Enterprise and Regulatory Reform Bill - Radical changes to Copyright law??
Written by Rehana Ali on 01 May 2013« Return to Reading Room
The Bill which has not yet been released has received heavy criticism from journalists and photographers renaming it the Instagram Act (with reference to uproar that surrounded the image sharing social network site). A campaign group that represents photographers (Stop 43) is particularly angered at the provisions of the act and has gone so far as to say that the UK, in passing the ERRB has abolished Copyright!
The Department for Innovation and Skills (BIS) claims the Enterprise and Regulatory Reform Act 2013 has made copyright licensing more ‘efficient’, Stop 43 claim that this means “no longer having to find, get permission from and pay property owners before exploiting their property”..........shocking!! In response to this BIS stated that “the powers do not remove copyright for photographs or any other works subject to copyright, nor do they allow anyone to use a copyright work without permission and free of charge”.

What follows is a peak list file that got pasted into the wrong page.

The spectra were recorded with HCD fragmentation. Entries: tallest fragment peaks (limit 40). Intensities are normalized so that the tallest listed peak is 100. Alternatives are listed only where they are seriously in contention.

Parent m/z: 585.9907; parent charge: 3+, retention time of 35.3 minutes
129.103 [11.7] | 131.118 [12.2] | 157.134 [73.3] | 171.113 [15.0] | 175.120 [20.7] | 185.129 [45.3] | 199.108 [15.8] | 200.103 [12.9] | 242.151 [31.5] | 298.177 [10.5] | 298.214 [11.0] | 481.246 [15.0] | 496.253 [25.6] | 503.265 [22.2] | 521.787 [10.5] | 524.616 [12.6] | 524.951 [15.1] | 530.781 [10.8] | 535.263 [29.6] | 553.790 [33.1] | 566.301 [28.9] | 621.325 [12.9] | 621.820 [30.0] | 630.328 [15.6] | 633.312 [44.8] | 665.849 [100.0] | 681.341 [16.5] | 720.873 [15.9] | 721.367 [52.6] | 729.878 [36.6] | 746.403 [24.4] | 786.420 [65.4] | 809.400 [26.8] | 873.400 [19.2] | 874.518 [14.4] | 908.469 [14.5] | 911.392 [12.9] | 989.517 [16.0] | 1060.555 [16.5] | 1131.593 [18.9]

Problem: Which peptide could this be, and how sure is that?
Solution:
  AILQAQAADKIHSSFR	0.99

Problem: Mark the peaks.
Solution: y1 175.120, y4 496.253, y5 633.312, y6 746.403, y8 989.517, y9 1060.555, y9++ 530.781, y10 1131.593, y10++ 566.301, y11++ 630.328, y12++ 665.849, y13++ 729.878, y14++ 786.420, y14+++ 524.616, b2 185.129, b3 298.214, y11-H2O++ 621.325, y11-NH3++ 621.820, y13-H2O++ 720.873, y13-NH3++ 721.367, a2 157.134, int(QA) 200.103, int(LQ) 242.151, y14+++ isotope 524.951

The reasons behind all the drama
“Orphan works” and “Extended collective licensing”
Apparently the act permits the commercial exploitation of images where information identifying the owner is missing i.e. orphan works (a very high proportion of digital images on the internet today are so-called orphans), the work is then placed into extended collective licensing schemes.
For the first time anywhere globally, the act will allow extensive commercial exploitation of unidentified work, a person that attempts to use a such work has to prove to an independent body that a meticulous search has been carried out to locate the owner of a work (without success) and then may continue on to exploit a work with impunity. The full text of the Bill is set to be released later this week.
Discovered someone infringing copyright in an image or a photograph you own? Contact us at firstname.lastname@example.org
By Rehana Ali, a paralegal at Lawdit that may be contacted at email@example.com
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